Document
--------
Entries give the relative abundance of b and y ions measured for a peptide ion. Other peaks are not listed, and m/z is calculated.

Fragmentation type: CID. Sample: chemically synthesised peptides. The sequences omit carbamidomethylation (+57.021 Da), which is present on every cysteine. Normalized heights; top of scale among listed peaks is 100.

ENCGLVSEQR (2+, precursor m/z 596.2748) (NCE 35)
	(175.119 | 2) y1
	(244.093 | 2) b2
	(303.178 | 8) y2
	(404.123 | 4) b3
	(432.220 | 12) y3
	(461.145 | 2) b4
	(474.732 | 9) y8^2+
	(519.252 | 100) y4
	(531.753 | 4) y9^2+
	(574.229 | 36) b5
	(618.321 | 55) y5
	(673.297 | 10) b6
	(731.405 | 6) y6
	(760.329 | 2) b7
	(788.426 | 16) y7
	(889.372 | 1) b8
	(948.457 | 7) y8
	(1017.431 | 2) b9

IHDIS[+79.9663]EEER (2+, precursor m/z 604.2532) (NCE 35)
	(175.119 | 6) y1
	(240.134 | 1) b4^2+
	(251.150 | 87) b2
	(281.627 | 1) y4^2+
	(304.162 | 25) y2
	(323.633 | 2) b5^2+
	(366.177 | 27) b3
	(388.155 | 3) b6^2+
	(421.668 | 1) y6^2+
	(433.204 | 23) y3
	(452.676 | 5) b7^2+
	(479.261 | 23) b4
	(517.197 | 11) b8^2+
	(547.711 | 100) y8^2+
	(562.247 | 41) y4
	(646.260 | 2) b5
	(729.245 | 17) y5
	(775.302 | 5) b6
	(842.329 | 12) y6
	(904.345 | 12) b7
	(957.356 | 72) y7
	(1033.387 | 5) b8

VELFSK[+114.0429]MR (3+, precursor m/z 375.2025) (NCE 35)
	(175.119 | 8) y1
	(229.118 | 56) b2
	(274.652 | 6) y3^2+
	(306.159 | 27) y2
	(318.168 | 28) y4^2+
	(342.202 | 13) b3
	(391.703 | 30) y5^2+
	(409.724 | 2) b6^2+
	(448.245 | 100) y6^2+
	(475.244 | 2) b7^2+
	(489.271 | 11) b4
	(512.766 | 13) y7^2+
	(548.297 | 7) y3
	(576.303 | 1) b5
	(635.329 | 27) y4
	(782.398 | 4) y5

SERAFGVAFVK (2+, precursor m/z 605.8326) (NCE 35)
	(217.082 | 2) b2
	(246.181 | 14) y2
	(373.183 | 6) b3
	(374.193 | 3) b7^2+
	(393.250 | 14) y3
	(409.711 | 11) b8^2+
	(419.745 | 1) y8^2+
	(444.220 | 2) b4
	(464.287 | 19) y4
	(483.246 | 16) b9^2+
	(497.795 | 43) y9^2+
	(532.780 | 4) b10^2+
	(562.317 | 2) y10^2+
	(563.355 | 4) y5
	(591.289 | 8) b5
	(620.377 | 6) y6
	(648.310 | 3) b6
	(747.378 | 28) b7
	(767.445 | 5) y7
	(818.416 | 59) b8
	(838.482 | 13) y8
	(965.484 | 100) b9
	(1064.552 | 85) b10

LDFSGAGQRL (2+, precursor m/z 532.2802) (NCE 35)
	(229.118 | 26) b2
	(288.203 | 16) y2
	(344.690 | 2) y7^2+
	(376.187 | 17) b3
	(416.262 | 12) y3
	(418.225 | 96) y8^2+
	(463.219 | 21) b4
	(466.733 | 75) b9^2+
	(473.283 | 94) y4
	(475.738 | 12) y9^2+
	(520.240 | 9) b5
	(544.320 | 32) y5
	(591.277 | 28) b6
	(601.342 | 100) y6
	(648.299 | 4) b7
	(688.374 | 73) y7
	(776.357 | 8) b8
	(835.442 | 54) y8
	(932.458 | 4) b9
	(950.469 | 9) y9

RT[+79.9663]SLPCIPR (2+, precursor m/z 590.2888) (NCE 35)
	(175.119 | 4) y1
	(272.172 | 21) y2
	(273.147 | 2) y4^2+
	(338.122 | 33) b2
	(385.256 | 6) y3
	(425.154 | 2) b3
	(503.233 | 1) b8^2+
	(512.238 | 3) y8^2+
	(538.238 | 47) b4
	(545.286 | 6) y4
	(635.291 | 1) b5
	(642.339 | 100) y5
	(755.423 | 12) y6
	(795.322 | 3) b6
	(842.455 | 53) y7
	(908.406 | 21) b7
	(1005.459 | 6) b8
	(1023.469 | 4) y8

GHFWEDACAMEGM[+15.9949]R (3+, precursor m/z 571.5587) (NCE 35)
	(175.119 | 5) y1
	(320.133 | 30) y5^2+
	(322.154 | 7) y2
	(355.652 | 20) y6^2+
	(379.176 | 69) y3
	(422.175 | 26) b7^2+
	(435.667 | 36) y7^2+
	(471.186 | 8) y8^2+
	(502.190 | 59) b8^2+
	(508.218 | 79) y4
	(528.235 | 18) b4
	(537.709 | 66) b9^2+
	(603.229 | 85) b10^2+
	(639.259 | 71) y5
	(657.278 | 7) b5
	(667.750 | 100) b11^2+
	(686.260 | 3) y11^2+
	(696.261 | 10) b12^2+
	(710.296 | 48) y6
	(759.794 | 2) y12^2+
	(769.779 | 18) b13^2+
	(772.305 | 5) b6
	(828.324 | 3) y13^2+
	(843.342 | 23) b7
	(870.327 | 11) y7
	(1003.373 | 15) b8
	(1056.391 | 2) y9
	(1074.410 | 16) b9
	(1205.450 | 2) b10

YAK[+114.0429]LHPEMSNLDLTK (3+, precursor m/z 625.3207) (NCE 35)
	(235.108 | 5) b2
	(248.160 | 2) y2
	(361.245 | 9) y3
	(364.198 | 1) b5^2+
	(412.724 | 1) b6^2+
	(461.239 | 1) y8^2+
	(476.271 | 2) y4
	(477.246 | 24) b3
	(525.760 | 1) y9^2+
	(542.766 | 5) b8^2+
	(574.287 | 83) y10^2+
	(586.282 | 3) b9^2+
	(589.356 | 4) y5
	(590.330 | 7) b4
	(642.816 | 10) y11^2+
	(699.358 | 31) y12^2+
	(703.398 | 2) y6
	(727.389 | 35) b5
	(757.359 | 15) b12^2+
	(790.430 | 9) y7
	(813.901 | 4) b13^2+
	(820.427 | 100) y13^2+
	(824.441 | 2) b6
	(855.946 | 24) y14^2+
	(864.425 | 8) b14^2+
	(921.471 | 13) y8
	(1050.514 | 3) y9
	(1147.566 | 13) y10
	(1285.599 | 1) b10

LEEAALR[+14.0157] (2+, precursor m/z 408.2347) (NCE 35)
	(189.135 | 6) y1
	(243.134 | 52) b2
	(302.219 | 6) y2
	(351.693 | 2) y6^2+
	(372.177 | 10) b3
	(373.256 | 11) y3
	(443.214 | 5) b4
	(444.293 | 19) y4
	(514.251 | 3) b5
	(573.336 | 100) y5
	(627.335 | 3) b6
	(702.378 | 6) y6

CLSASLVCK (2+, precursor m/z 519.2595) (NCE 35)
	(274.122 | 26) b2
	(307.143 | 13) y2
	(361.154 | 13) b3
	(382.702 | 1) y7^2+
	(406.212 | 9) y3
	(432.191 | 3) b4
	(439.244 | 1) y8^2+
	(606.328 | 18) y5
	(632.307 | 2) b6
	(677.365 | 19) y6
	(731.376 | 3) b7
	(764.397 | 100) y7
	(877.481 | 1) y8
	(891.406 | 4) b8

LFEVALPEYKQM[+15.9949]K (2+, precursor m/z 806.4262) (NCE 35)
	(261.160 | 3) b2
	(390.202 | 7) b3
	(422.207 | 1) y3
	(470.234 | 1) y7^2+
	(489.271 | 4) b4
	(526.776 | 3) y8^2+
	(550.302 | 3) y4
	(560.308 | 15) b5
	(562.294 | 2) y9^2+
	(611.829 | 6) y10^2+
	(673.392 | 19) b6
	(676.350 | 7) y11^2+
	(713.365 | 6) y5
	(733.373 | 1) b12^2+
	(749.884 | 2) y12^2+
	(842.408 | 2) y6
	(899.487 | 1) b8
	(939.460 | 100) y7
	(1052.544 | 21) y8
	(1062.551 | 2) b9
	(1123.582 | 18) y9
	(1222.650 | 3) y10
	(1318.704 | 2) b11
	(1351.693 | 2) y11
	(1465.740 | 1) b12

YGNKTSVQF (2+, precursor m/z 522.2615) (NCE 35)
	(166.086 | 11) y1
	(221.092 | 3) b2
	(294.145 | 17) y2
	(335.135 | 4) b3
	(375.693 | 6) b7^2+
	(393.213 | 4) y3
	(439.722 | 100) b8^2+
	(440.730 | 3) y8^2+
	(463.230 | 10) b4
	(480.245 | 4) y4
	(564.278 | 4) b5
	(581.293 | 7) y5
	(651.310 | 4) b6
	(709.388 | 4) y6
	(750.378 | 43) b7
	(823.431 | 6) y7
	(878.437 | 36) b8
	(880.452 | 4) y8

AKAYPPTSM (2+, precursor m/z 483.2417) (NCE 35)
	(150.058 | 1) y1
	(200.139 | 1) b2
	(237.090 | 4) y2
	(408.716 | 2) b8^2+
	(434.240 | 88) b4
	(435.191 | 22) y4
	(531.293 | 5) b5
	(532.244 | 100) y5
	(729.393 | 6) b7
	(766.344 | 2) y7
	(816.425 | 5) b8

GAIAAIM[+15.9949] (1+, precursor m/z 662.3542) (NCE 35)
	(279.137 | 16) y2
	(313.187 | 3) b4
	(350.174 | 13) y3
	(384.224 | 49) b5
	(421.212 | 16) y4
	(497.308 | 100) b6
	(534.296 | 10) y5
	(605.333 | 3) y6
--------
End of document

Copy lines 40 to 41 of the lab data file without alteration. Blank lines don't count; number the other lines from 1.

	(775.302 | 5) b6
	(842.329 | 12) y6